On the hunt for a new apartment, 25-year-old Jordan (who asked that we not use her last name), sent this enquiry last Friday afternoon after coming across a Craigslist listing—which has since been removed—for a “Charming 1BR/1Bath in fabulous Adams Morgan Location.” (We obtained the email exchange and address of the building, 2611 Adams Mill Rd., apartment number unknown, from Jordan.)
Is the rental you posted on Craigslist still available and if so, are there any photos of the home?
Thank you for your consideration.
She received a reply the next day:
Hi, I’ve attached photos. I’ve attached some photos with furnishings to give you an idea of what it would like with furniture. And I’ve also attached some photos to show it empty. Let me know if you would like to see it in person.
An hour and a half later, Jordan hadn’t responded and the lister followed up again:
Is there a problem with photos? Something you don’t like?
The next morning, Jordan sent a reply, indicating that she wasn’t interested in the property:
Thank you for sending the photos. I am concerned that 2k is a little more than I’d like to spend. Thank you for your help and please keep me in mind if you decide to lower the price.
you went to a mediocre college, 2-3 years out of school , not really a great job and you think you can live in the best part of dc
And that’s when she received the first in what would turn into a string of increasingly aggressive and threatening emails. (We haven’t corrected or adjusted any spelling or syntax.):
what do you mean concerned? you’re the one responding to the ads to begin with. , that’s what a ave one bedroom rent’s for in this area
She knew nothing about this person, not even his name, and Jordan worried she may have accidentally insulted him in some way, though she couldn’t figure out how. “I thought maybe there was a language gap or I’d said something wrong,” she told me. So she followed up.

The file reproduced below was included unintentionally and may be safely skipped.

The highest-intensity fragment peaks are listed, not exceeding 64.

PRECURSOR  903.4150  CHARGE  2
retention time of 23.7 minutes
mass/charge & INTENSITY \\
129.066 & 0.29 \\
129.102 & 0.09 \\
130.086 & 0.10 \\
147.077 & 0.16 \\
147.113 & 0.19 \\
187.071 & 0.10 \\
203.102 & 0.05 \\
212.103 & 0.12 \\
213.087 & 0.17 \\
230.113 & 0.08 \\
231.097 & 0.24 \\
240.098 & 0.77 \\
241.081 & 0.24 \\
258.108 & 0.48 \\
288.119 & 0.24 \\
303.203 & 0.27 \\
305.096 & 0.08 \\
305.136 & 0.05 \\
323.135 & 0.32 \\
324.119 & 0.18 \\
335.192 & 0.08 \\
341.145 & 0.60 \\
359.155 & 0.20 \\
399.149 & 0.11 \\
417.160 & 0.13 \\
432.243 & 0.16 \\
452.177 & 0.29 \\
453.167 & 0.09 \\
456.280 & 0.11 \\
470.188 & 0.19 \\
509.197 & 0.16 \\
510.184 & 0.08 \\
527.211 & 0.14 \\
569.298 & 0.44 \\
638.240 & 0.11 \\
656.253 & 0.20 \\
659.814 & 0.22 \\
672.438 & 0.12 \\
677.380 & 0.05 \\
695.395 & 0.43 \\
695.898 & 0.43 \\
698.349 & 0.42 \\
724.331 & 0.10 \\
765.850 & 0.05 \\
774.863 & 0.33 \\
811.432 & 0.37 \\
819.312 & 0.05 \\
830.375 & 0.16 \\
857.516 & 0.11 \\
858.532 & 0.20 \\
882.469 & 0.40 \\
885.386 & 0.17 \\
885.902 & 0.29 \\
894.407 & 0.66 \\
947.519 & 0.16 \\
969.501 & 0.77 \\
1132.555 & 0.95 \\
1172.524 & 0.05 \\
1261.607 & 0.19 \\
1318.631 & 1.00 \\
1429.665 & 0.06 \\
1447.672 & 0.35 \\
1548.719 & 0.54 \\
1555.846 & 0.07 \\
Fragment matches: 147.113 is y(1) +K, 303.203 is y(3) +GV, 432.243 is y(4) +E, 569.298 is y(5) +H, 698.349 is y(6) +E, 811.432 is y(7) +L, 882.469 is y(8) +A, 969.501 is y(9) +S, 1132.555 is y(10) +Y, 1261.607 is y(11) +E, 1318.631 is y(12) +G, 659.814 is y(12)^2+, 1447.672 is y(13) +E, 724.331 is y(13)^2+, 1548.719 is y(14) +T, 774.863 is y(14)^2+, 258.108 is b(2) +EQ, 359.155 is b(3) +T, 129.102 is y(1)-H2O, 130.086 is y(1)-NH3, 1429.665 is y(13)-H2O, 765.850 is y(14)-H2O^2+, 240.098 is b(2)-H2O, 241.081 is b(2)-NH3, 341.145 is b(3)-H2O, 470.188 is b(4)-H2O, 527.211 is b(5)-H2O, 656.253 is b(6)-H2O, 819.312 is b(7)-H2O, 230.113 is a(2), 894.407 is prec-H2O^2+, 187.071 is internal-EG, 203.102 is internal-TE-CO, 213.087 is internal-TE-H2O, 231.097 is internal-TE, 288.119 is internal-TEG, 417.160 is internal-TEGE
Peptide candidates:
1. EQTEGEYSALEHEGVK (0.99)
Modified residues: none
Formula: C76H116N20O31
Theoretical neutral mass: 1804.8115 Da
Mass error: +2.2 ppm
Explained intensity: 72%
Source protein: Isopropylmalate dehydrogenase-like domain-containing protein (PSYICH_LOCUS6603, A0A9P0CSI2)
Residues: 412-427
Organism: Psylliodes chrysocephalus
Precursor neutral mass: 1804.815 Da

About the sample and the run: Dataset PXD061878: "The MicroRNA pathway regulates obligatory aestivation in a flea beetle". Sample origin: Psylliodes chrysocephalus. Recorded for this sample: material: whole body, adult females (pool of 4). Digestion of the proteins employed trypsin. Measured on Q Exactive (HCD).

It simply isn’t what I am looking for for that price. Nothing wrong with that. Good luck with your search.
When you get raped a couple of times on your new great neighborhood’s side streets you thank your brain for getting you such a great deal.
Within 40 minutes he replied again, this time escalating the conversation:
and who the hell are you that the apt is not what you’re looking for at that price. you went to a mediocre college, 2-3 years out of school , not really a great job and you think you can live in the best part of dc, you can afford anything at 2000
But scarily enough, Jordan hadn’t supplied this person with any of this information or filled out an application of any kind. And because of Craigslist’s encrypted email system, she’s not even certain how he discovered her last name, which allowed him to Google her to discover this information. In other words, this man independently looked up Jordan’s employment and education history and then used that information to insult her.
Reasonably upset by the email—and his unbidden dive into her background—Jordan replied again, attempting to put a stop to the emails.
stop comparing the top locations to former crack houses and go get your deals, you cheapscape.
I am unsure where the hostility came from. I meant nothing disrespectful by declining your offer. I simply decided to search for apartments slightly less in price. But thanks for taking the time to look me up and insult me.
And that’s when he went off the handle,
god, this city is getting filled with clueless, dimwit millennials that have no clue about real estate, go to the new gentrified areas where you and yours have filled up, stop comparing the top locations to former crack houses and go get your deals, you cheapscape. When you get raped a couple of times on your new great neighborhood’s side streets you thank your brain for getting you such a great deal.
Yes, you read that correctly. He wrote “When you get raped a couple of times…”
Initially hesitant to tell anyone about the harassment, Jordan sent some screenshots of the conversation to her ex-boyfriend, who also lives in the neighborhood and works in real estate, to see if he had any information about the guy who placed the ad. Plus, she was afraid.
“He keeps taking down and then reposting the listing,” she explained, and that made her question “What would happen if a woman goes there by herself?” And Jordan wondered, considering the steps he had taken to uncover information about her identity, “Does he know where I live now?”
Bryan Weaver, an Adams Morgan resident who has friends in common with Jordan, saw photos of the conversation after they began circulating throughout the neighborhood and tried to place a call to the phone number that was provided in the original Craigslist post. Nobody answered, but Weaver than received a call back from an unlisted number. Weaver asked the man on the other end if he was the landlord for the apartment at 2611 Adams Mill Rd., to which the man responded “That’s not me,” and promptly hung up.
When Washingtonian attempted to call that number, it was disconnected and not in service.